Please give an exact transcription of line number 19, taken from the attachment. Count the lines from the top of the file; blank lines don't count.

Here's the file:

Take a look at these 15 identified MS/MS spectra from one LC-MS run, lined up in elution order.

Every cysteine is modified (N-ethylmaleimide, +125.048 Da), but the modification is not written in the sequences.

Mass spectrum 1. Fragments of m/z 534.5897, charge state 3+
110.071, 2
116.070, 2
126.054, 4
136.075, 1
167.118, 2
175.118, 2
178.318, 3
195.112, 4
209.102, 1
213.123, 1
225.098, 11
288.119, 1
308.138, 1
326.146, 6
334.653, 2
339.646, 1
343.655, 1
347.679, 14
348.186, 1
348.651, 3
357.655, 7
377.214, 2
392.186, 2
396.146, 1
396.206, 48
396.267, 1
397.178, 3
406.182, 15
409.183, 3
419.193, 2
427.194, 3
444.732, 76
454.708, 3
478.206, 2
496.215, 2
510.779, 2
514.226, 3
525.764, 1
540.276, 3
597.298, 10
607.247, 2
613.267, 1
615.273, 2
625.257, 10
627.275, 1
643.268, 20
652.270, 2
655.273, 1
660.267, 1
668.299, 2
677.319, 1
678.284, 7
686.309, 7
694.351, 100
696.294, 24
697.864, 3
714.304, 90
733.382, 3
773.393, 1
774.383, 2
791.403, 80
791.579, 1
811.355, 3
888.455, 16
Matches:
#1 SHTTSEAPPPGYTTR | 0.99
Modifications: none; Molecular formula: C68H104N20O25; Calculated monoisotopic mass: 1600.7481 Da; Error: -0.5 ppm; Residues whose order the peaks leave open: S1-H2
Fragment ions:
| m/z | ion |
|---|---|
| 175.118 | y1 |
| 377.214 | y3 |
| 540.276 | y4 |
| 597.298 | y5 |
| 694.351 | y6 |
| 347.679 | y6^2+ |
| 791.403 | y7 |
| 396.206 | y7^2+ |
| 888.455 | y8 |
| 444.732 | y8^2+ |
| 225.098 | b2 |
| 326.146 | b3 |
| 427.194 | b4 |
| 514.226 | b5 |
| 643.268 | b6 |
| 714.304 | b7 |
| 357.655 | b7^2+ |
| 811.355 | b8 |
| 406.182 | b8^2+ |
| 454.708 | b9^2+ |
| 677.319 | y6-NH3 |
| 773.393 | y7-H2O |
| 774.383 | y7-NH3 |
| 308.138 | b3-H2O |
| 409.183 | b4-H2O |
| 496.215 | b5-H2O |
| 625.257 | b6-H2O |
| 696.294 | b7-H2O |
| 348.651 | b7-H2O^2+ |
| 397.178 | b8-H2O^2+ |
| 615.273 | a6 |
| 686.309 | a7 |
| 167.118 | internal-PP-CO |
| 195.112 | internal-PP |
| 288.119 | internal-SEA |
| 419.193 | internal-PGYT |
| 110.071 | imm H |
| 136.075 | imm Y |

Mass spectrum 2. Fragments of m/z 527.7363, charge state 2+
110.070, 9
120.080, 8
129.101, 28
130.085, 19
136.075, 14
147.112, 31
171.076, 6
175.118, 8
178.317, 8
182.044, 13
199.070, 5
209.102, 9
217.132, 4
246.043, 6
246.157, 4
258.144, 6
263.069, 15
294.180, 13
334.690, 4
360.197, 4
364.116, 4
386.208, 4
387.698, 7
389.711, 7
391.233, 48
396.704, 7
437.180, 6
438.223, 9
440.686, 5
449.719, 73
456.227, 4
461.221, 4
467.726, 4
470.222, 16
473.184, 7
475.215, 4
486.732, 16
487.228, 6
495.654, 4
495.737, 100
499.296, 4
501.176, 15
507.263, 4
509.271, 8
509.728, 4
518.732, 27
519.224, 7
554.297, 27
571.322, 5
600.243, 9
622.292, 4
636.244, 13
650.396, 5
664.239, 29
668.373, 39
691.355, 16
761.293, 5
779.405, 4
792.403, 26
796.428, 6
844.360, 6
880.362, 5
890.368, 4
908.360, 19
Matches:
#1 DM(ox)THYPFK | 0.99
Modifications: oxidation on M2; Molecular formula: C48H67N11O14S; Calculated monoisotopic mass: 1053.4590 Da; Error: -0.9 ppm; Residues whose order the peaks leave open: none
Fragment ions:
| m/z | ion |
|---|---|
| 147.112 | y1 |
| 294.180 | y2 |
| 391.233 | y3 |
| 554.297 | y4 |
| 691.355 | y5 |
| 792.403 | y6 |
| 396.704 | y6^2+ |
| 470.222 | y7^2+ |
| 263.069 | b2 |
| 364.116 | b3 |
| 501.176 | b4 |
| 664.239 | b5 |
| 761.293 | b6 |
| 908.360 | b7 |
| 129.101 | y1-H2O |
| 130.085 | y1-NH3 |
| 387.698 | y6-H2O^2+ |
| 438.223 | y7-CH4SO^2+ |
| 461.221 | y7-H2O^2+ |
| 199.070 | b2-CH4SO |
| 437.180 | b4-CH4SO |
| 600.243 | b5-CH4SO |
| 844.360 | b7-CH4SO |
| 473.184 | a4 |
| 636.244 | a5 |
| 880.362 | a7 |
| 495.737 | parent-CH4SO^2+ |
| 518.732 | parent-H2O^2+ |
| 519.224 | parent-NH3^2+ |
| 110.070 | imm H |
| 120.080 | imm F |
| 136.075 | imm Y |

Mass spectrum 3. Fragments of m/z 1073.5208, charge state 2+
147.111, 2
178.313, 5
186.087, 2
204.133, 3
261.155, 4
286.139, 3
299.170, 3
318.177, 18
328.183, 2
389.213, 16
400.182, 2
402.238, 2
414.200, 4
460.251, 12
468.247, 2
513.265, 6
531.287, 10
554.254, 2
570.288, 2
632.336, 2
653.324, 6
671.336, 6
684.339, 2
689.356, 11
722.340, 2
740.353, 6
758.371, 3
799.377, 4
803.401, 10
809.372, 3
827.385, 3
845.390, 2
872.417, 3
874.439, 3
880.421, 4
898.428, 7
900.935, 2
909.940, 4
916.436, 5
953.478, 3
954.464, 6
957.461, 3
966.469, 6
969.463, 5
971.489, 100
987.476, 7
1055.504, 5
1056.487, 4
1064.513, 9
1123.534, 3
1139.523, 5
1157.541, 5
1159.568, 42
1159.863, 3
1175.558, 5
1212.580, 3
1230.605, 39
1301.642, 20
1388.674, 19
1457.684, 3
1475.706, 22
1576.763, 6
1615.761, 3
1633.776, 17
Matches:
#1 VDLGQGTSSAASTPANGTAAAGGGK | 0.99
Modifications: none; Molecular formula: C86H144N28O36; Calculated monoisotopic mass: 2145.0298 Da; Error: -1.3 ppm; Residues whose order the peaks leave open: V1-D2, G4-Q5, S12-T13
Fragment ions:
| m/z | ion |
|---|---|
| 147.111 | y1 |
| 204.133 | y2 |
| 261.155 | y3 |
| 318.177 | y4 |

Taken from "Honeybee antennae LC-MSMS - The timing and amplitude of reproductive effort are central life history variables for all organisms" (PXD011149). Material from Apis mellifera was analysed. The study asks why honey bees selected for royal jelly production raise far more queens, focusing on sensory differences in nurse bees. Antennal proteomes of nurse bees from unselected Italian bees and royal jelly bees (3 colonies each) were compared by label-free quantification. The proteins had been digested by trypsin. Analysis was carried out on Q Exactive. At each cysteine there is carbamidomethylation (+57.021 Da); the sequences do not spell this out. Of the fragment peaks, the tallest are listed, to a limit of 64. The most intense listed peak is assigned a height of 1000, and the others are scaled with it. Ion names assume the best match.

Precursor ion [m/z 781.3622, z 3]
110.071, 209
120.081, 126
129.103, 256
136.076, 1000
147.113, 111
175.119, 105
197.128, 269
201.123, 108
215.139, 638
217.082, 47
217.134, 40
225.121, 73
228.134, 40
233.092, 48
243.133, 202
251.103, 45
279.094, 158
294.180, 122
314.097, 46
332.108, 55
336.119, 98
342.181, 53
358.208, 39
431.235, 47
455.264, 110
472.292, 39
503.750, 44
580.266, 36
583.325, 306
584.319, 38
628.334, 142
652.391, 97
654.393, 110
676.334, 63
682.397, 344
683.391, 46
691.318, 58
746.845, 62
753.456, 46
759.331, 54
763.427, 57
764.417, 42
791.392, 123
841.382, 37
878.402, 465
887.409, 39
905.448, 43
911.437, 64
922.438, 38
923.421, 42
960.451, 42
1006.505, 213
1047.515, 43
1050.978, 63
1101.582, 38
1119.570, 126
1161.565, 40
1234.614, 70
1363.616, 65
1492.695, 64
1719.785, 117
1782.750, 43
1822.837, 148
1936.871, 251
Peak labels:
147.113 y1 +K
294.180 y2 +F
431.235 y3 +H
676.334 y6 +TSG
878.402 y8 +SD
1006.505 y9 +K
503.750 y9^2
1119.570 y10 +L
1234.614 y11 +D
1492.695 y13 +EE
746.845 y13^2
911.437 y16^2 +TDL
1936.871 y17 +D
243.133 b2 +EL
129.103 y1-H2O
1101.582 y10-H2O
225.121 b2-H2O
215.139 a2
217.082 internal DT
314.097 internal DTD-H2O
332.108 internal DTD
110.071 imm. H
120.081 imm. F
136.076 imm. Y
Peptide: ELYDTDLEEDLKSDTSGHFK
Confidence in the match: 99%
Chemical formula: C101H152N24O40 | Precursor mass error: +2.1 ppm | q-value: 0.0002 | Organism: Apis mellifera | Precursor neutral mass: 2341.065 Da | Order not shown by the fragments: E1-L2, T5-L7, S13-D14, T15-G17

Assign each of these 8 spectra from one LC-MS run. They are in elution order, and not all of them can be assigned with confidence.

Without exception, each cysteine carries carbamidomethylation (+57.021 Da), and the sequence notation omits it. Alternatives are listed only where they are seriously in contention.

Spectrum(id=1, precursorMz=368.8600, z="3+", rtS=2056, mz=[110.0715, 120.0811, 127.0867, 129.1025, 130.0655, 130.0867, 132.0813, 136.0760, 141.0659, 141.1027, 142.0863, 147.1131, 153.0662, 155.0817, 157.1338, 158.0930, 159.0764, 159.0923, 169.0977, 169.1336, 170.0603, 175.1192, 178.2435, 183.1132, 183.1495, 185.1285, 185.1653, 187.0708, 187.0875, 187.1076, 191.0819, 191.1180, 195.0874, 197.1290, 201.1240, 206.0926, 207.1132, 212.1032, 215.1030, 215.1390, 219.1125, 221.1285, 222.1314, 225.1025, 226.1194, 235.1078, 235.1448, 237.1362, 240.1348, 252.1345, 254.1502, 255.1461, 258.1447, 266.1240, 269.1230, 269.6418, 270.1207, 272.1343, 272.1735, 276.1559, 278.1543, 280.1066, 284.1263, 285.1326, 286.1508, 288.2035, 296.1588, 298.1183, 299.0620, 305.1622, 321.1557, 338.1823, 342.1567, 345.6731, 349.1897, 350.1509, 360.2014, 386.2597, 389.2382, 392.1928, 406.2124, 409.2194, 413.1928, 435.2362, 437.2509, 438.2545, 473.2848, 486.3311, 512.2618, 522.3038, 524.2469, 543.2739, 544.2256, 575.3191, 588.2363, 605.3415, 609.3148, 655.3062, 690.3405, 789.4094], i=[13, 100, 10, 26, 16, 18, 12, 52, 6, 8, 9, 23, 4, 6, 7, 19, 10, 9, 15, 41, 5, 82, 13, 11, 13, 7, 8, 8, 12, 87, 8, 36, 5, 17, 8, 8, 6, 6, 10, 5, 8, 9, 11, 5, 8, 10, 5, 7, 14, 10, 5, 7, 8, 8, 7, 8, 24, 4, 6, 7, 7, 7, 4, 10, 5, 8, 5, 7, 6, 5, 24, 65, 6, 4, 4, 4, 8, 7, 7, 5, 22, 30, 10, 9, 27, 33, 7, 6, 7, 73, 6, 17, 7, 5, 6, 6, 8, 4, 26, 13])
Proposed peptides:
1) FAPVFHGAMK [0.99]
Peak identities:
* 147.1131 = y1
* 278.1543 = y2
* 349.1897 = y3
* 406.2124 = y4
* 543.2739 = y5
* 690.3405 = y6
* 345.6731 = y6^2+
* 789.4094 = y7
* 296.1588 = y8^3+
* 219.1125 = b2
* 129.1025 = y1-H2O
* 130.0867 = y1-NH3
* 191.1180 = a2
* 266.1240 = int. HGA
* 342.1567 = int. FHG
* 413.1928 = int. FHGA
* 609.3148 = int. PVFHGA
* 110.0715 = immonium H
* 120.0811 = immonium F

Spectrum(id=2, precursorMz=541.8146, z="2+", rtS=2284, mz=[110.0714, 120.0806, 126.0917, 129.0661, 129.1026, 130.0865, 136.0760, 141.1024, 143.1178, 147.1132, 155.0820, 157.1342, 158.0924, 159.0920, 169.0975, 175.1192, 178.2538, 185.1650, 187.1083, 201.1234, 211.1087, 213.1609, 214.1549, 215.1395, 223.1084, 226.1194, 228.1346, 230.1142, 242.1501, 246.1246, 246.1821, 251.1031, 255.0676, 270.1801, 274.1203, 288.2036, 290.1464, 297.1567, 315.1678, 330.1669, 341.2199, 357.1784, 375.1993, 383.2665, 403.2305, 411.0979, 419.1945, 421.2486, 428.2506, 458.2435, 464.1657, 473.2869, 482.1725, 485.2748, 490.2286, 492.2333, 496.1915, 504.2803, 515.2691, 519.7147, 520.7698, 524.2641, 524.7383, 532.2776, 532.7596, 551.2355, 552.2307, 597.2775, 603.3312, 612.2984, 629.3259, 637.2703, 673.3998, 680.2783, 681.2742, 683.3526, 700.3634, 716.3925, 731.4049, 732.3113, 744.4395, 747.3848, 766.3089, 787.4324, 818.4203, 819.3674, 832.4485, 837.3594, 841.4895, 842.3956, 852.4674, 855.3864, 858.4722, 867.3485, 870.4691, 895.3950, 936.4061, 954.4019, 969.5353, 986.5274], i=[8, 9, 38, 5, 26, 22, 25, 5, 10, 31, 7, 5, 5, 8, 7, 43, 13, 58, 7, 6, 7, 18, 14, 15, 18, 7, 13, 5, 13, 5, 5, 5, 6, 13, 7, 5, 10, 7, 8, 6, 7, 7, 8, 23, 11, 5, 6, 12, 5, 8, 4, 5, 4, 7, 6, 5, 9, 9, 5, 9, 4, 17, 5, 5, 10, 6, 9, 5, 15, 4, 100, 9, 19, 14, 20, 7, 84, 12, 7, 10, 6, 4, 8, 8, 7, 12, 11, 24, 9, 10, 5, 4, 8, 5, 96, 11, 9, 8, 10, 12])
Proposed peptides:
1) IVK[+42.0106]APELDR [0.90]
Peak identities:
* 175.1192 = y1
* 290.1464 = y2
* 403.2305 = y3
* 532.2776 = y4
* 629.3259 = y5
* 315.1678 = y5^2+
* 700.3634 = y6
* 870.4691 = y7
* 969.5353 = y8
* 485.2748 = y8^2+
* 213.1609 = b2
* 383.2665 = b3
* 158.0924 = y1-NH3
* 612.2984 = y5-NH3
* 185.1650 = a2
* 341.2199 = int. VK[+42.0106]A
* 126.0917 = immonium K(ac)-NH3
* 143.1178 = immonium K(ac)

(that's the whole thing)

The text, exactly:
339.646, 1